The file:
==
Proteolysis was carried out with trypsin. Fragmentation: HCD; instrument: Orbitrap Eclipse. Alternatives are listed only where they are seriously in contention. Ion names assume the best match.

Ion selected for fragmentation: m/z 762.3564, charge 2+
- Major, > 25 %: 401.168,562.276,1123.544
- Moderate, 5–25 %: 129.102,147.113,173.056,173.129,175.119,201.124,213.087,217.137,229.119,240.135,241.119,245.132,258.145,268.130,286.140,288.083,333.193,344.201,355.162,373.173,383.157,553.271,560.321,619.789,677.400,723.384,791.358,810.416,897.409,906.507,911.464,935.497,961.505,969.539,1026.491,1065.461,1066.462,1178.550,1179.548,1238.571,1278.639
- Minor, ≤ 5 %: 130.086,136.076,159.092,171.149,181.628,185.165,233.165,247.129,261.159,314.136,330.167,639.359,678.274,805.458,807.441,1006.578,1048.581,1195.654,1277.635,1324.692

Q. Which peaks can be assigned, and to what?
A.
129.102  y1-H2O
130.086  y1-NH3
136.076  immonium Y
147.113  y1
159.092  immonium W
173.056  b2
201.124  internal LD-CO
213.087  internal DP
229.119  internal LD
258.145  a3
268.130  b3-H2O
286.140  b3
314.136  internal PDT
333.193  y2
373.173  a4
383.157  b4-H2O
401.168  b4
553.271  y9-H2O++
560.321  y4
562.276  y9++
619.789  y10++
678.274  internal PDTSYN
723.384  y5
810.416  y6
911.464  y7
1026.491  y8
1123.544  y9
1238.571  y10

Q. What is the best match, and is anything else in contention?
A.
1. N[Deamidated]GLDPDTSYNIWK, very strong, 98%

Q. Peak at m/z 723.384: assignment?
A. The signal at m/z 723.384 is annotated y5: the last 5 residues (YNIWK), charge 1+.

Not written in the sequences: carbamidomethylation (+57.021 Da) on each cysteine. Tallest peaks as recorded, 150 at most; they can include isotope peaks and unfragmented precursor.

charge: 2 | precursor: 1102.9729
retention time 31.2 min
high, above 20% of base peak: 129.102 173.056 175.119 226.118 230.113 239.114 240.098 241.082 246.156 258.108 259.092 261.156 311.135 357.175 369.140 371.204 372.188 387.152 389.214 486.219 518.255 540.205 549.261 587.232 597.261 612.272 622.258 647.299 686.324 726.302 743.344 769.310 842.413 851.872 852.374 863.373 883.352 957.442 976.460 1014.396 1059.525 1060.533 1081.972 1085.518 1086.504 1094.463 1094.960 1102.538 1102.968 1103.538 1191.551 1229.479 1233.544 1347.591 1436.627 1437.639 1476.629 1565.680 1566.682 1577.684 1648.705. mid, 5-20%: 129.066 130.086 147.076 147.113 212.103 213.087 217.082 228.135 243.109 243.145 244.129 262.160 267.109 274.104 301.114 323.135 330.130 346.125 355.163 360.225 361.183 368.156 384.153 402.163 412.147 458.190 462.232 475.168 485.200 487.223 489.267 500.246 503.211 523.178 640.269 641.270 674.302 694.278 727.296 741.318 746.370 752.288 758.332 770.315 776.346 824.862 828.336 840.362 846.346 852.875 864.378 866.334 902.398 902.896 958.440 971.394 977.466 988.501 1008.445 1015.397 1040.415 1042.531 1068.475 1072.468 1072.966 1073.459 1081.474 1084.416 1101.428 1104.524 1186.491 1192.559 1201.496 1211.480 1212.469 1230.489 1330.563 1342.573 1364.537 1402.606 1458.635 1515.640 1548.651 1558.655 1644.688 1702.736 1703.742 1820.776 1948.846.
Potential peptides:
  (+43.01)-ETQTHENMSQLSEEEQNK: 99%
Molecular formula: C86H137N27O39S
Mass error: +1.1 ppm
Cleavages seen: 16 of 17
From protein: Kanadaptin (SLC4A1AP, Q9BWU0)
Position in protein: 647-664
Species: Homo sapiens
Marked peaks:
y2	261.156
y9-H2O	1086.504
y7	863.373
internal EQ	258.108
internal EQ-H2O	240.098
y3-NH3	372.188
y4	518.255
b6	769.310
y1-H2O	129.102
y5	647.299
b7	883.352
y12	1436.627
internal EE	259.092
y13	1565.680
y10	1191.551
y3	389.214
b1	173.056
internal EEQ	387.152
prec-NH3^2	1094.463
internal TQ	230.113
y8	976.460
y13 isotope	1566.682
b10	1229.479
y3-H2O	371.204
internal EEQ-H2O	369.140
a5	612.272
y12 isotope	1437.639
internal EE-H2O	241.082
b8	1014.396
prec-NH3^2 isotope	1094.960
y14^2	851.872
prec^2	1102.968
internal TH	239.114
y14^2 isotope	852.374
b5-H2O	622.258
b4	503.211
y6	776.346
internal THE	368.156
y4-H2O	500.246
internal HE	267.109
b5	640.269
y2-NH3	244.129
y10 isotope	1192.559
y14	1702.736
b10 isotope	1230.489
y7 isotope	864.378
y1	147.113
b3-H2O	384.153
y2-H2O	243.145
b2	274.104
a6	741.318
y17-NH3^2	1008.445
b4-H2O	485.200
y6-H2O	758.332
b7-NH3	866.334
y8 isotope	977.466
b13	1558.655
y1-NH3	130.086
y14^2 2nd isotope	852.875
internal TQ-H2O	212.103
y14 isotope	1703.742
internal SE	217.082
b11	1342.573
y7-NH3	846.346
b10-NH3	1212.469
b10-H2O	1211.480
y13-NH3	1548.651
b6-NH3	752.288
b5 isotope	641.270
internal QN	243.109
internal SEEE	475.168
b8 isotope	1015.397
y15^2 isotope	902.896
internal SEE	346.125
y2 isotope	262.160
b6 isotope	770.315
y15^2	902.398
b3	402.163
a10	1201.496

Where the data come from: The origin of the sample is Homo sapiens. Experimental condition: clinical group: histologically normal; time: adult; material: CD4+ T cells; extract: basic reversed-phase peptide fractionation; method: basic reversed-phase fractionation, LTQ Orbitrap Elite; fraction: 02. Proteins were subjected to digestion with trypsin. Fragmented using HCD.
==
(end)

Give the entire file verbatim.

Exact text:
Proteolysis was carried out with trypsin. Fragmentation: HCD; instrument: Orbitrap Eclipse. Alternatives are listed only where they are seriously in contention. Ion names assume the best match.

Ion selected for fragmentation: m/z 762.3564, charge 2+
- Major, > 25 %: 401.168,562.276,1123.544
- Moderate, 5–25 %: 129.102,147.113,173.056,173.129,175.119,201.124,213.087,217.137,229.119,240.135,241.119,245.132,258.145,268.130,286.140,288.083,333.193,344.201,355.162,373.173,383.157,553.271,560.321,619.789,677.400,723.384,791.358,810.416,897.409,906.507,911.464,935.497,961.505,969.539,1026.491,1065.461,1066.462,1178.550,1179.548,1238.571,1278.639
- Minor, ≤ 5 %: 130.086,136.076,159.092,171.149,181.628,185.165,233.165,247.129,261.159,314.136,330.167,639.359,678.274,805.458,807.441,1006.578,1048.581,1195.654,1277.635,1324.692

Q. Which peaks can be assigned, and to what?
A.
129.102  y1-H2O
130.086  y1-NH3
136.076  immonium Y
147.113  y1
159.092  immonium W
173.056  b2
201.124  internal LD-CO
213.087  internal DP
229.119  internal LD
258.145  a3
268.130  b3-H2O
286.140  b3
314.136  internal PDT
333.193  y2
373.173  a4
383.157  b4-H2O
401.168  b4
553.271  y9-H2O++
560.321  y4
562.276  y9++
619.789  y10++
678.274  internal PDTSYN
723.384  y5
810.416  y6
911.464  y7
1026.491  y8
1123.544  y9
1238.571  y10

Q. What is the best match, and is anything else in contention?
A.
1. N[Deamidated]GLDPDTSYNIWK, very strong, 98%

Q. Peak at m/z 723.384: assignment?
A. The signal at m/z 723.384 is annotated y5: the last 5 residues (YNIWK), charge 1+.

Not written in the sequences: carbamidomethylation (+57.021 Da) on each cysteine. Tallest peaks as recorded, 150 at most; they can include isotope peaks and unfragmented precursor.

charge: 2 | precursor: 1102.9729
retention time 31.2 min
high, above 20% of base peak: 129.102 173.056 175.119 226.118 230.113 239.114 240.098 241.082 246.156 258.108 259.092 261.156 311.135 357.175 369.140 371.204 372.188 387.152 389.214 486.219 518.255 540.205 549.261 587.232 597.261 612.272 622.258 647.299 686.324 726.302 743.344 769.310 842.413 851.872 852.374 863.373 883.352 957.442 976.460 1014.396 1059.525 1060.533 1081.972 1085.518 1086.504 1094.463 1094.960 1102.538 1102.968 1103.538 1191.551 1229.479 1233.544 1347.591 1436.627 1437.639 1476.629 1565.680 1566.682 1577.684 1648.705. mid, 5-20%: 129.066 130.086 147.076 147.113 212.103 213.087 217.082 228.135 243.109 243.145 244.129 262.160 267.109 274.104 301.114 323.135 330.130 346.125 355.163 360.225 361.183 368.156 384.153 402.163 412.147 458.190 462.232 475.168 485.200 487.223 489.267 500.246 503.211 523.178 640.269 641.270 674.302 694.278 727.296 741.318 746.370 752.288 758.332 770.315 776.346 824.862 828.336 840.362 846.346 852.875 864.378 866.334 902.398 902.896 958.440 971.394 977.466 988.501 1008.445 1015.397 1040.415 1042.531 1068.475 1072.468 1072.966 1073.459 1081.474 1084.416 1101.428 1104.524 1186.491 1192.559 1201.496 1211.480 1212.469 1230.489 1330.563 1342.573 1364.537 1402.606 1458.635 1515.640 1548.651 1558.655 1644.688 1702.736 1703.742 1820.776 1948.846.
Potential peptides:
  (+43.01)-ETQTHENMSQLSEEEQNK: 99%
Molecular formula: C86H137N27O39S
Mass error: +1.1 ppm
Cleavages seen: 16 of 17
From protein: Kanadaptin (SLC4A1AP, Q9BWU0)
Position in protein: 647-664
Species: Homo sapiens
Marked peaks:
y2	261.156
y9-H2O	1086.504
y7	863.373
internal EQ	258.108
internal EQ-H2O	240.098
y3-NH3	372.188
y4	518.255
b6	769.310
y1-H2O	129.102
y5	647.299
b7	883.352
y12	1436.627
internal EE	259.092
y13	1565.680
y10	1191.551
y3	389.214
b1	173.056
internal EEQ	387.152
prec-NH3^2	1094.463
internal TQ	230.113
y8	976.460
y13 isotope	1566.682
b10	1229.479
y3-H2O	371.204
internal EEQ-H2O	369.140
a5	612.272
y12 isotope	1437.639
internal EE-H2O	241.082
b8	1014.396
prec-NH3^2 isotope	1094.960
y14^2	851.872
prec^2	1102.968
internal TH	239.114
y14^2 isotope	852.374
b5-H2O	622.258
b4	503.211
y6	776.346
internal THE	368.156
y4-H2O	500.246
internal HE	267.109
b5	640.269
y2-NH3	244.129
y10 isotope	1192.559
y14	1702.736
b10 isotope	1230.489
y7 isotope	864.378
y1	147.113
b3-H2O	384.153
y2-H2O	243.145
b2	274.104
a6	741.318
y17-NH3^2	1008.445
b4-H2O	485.200
y6-H2O	758.332
b7-NH3	866.334
y8 isotope	977.466
b13	1558.655
y1-NH3	130.086
y14^2 2nd isotope	852.875
internal TQ-H2O	212.103
y14 isotope	1703.742
internal SE	217.082
b11	1342.573
y7-NH3	846.346
b10-NH3	1212.469
b10-H2O	1211.480
y13-NH3	1548.651
b6-NH3	752.288
b5 isotope	641.270
internal QN	243.109
internal SEEE	475.168
b8 isotope	1015.397
y15^2 isotope	902.896
internal SEE	346.125
y2 isotope	262.160
b6 isotope	770.315
y15^2	902.398
b3	402.163
a10	1201.496

Where the data come from: The origin of the sample is Homo sapiens. Experimental condition: clinical group: histologically normal; time: adult; material: CD4+ T cells; extract: basic reversed-phase peptide fractionation; method: basic reversed-phase fractionation, LTQ Orbitrap Elite; fraction: 02. Proteins were subjected to digestion with trypsin. Fragmented using HCD.